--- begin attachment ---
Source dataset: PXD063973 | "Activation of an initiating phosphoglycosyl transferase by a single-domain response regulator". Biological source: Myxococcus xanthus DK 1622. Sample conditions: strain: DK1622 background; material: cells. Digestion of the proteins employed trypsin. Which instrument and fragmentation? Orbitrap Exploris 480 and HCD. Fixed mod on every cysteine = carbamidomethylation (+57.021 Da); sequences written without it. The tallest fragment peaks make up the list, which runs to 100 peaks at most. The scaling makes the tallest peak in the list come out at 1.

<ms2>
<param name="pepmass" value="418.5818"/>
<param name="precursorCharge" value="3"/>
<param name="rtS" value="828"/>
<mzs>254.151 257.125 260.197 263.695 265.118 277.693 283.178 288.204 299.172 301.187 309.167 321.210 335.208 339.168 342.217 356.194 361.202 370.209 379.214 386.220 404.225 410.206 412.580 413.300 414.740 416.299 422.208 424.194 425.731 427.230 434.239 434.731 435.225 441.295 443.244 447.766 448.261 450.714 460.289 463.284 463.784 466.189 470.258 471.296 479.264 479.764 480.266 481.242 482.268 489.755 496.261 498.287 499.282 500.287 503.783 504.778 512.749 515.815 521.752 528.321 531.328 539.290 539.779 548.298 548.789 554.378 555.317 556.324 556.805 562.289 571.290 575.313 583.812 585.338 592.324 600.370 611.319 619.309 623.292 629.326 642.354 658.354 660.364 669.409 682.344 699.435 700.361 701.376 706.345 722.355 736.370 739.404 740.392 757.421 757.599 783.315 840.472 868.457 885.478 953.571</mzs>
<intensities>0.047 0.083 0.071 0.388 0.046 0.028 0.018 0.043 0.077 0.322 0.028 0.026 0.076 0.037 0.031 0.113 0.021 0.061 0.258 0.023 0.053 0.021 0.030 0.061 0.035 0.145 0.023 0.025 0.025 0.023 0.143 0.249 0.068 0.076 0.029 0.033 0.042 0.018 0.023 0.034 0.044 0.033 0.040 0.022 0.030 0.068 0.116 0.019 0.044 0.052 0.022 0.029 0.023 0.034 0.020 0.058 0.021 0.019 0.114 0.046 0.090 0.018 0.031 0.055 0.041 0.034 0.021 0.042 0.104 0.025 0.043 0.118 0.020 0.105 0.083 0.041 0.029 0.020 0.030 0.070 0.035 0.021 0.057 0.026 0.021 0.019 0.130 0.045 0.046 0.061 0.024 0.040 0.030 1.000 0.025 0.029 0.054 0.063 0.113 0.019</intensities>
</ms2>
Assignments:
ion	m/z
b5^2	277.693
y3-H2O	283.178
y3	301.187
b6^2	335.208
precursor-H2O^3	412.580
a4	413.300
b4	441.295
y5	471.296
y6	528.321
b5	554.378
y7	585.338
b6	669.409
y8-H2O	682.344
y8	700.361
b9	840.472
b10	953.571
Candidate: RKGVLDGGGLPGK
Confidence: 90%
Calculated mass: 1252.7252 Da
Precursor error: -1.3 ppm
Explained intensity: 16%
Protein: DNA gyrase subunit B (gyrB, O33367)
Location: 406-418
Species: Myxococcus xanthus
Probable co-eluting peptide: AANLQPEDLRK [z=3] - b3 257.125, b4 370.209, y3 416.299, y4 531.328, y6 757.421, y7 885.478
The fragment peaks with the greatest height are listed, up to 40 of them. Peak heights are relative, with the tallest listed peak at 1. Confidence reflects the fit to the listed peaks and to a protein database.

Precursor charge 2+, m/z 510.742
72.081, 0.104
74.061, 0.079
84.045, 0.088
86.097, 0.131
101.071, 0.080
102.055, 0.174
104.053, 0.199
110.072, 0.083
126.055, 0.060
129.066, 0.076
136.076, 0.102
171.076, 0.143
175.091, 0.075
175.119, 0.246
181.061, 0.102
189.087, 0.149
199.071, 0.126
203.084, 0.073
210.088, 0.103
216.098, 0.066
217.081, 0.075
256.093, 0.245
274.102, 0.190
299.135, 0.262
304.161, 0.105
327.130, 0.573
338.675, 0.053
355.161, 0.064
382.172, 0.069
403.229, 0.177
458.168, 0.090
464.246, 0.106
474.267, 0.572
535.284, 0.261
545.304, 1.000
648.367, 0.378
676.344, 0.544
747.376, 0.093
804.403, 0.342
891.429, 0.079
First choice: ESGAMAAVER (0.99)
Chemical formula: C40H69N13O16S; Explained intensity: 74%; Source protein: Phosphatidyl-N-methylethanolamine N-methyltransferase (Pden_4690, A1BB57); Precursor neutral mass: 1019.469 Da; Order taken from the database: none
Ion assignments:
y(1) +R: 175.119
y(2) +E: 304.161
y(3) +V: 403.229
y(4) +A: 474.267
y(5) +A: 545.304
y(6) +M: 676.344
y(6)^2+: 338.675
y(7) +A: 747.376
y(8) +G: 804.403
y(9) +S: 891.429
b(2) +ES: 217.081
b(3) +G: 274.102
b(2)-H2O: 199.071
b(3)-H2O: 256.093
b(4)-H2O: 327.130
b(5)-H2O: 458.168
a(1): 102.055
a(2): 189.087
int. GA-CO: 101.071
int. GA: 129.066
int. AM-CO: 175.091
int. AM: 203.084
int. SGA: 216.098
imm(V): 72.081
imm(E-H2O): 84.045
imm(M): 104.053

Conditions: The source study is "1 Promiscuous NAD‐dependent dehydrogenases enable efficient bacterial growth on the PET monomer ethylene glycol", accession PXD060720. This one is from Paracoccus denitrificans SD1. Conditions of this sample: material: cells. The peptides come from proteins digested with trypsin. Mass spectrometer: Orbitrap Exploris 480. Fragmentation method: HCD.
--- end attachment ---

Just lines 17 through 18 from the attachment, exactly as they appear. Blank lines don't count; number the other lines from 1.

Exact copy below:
b4	441.295
y5	471.296